In the heat of the 1920s, these flappers were addicted to style, jazz, and each other. Waters started out as a jazz singer and later became a history-making actress as the first black woman to star on her TV show in 1950 and be nominated for an Emmy in 1962. But dancer Williams brought the bisexual Waters on a whole new routine.
After being married off to Merritt Purnsley at only 13, Waters found love with Williams. They began performing together as "The Two Ethels" and living together offstage.
The Harlem Renaissance was an era when jazz was overflowing with queer performers like Bessie Smith, Ma Rainey, and Lucille Bogan. But Waters and Williams were one of the most unapologetically open couples in the bunch.
W.H. Auden & Chester Kallman
A great poet, Auden fell for a fan of his work. Chester Kallman was a student at Brooklyn College when he heard Auden read an elegy. The next day he called the writer's apartment.
In 1939, the two fell in love. Together, they wrote a number of librettos, translations, and lyrics. The summered in Italy and lived together in New York and Austria. Auden wanted to make their relationship as close to marriage as possible, but Kallman was unable to stay faithful. The couple split in 1947.
Rather than going through a messy breakup, they remained friends and collaborators, living in the same house until Auden's death in 1973.
Harriet E. Giles & Sophia B. Packard
Few know that Spelman, the historically black college for women, was founded by a lesbian. Sophia B. Packard met Harriet E. Giles while teaching at Connecticut Literary Institution in Suffield. Later the two moved to the South intent on opening a school for African-American women and girls in Georgia. With only $100 from a Massachusetts church and a promise of support from the Woman's American Baptist Home Mission Society, the couple opened a school in the basement of Friendship Baptist Church.
There they were not just teachers but held prayer meetings and sewing lessons. Impressed by Packard's vision, John D. Rockefeller made a down payment for a permanent site for the school in 1884, naming it Spelman in honor of his wife and her parents.
Packard went on to become the treasurer and Giles worked as the president of the college until she died in 1909. The two are buried together.
Fannie Johnston & Mattie Edwards Hewitt
Born in 1864, Fannie Johnston received her first camera from George Eastamn, the founder of Kodak. With it she shot portraits of those closest to her and the era's most famous people, including Mark Twain, Susan B. Anthony, and Alice Roosevelt.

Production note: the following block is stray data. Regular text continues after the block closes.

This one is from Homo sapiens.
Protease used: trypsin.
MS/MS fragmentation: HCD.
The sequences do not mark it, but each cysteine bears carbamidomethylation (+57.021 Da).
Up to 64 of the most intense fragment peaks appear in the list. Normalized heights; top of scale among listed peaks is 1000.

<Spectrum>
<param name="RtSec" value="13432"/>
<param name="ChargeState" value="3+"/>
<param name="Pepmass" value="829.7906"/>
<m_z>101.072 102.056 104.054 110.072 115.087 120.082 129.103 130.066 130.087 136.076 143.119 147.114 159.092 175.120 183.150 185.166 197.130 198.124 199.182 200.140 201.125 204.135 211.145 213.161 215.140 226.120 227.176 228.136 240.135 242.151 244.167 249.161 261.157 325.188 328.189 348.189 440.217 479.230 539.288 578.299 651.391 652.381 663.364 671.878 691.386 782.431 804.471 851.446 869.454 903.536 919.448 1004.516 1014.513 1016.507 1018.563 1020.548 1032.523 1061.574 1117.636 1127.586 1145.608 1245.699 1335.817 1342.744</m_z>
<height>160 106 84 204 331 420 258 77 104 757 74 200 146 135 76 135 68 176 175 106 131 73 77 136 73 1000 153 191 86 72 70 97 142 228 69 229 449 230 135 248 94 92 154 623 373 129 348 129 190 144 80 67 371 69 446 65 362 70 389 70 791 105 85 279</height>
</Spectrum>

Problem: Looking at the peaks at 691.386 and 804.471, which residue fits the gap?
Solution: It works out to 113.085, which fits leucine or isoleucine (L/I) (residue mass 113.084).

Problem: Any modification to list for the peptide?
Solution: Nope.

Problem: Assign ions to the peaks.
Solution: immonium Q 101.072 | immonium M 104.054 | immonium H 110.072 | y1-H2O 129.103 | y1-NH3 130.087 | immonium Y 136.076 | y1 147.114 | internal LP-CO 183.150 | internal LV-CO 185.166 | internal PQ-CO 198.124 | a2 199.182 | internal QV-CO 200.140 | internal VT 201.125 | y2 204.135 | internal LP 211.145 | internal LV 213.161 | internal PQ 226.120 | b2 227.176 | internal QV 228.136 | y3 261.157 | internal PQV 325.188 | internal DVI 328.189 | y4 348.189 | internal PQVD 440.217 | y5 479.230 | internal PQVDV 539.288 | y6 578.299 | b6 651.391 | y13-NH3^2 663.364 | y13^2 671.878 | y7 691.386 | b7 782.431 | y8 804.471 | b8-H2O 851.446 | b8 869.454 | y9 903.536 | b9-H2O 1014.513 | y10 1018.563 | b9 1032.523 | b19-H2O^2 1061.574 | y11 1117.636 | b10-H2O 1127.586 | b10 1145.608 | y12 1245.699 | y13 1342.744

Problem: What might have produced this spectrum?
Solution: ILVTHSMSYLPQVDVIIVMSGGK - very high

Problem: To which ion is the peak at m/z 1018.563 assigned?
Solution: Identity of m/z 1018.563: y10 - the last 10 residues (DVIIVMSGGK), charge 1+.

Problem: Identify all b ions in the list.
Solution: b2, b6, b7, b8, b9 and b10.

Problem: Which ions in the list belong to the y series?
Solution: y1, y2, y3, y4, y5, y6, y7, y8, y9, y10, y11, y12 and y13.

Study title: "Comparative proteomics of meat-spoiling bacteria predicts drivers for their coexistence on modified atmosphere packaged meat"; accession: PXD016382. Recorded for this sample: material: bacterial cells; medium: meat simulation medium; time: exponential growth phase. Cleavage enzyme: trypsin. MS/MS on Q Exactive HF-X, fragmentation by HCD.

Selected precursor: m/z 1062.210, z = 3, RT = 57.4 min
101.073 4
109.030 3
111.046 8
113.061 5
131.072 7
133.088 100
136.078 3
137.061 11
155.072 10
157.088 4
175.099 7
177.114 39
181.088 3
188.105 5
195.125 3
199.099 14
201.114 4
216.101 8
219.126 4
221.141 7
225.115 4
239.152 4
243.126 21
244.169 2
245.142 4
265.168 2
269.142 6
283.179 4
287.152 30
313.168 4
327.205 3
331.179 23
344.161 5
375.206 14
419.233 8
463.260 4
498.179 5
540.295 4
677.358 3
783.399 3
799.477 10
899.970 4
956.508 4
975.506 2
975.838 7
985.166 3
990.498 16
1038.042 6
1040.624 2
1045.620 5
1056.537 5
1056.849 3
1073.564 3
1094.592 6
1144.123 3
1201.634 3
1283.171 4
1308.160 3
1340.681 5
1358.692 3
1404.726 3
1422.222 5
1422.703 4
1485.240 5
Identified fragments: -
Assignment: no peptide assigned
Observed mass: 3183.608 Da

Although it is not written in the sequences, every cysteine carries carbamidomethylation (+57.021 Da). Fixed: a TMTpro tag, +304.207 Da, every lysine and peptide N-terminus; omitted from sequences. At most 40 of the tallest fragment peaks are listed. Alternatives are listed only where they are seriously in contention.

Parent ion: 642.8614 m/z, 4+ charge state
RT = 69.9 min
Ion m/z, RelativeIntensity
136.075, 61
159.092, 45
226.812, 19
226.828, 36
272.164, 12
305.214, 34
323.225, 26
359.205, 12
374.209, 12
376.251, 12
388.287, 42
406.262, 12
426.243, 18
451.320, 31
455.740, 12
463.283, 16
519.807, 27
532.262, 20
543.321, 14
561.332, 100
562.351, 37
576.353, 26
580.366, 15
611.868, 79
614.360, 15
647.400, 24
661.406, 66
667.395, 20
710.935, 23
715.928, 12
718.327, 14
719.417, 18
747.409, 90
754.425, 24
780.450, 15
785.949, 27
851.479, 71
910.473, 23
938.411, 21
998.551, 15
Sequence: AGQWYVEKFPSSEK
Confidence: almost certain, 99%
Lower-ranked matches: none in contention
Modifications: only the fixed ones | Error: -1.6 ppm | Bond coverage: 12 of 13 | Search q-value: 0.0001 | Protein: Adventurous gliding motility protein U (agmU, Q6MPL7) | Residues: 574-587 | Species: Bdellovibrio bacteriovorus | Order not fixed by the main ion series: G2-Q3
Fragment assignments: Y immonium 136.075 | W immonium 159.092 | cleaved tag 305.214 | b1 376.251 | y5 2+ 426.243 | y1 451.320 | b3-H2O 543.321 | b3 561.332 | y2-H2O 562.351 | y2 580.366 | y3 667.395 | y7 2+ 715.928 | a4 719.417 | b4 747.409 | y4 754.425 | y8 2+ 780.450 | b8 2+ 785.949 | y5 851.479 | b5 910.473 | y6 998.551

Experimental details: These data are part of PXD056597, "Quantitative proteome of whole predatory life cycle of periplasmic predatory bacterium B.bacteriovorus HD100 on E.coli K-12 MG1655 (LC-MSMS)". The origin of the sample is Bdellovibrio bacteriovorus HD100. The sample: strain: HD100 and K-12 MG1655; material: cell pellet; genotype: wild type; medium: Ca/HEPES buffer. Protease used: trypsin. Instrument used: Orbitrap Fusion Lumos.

Surrounded by impactful people, Johnston met the woman who would impact her the most, Mattie Edwards Hewitt, the wife of another photographer. With her own passion for art, Hewitt worked in her husband Arthur's darkroom. Immediately she was enamored of Johnston's acclaimed work, and mutual admiration evolved into a deep, dangerous romance.
"Ever since you told me that I was indeed worthwhile, I have felt like another woman, and now if I have been able to make you truly care for me, well, I am very very happy over it. You do not know the wealth of tenderness there is in my heart for you, and shall I tell you why I have needed you so much and seemed so longing for love and affection?" Hewitt wrote in one of the many love letters exchanged between the ladies. "When I married that nice little man, I thought of course I should get all the love my heart had yearned for, but somehow he has always seemed too busy to stop long enough for such nonsense, as he calls it."
In 1909, Hewitt divorced Arthur and moved to New York, where she and Johnston worked and lived together. They opened a joint photography studio and spent their lives in harmony.
"Ah I love you, love you better than ever you know. ... Yes my dear we will turn over a new leaf and stand together in time of weakness," Hewitt declared.
Marcela Gracia Ibeas & Elisa Sanchez Loriga
In 1901, this pair made a mark on history for becoming the first same-sex couple to marry in Spain. Ibeas met Loriga while the two were training to be teachers, sparking a "friendship" that led her family to send her away to Madrid to complete her studies. However, fate prevailed when they were placed to teach in neighboring rural parishes. Soon, they began to live together as lovers.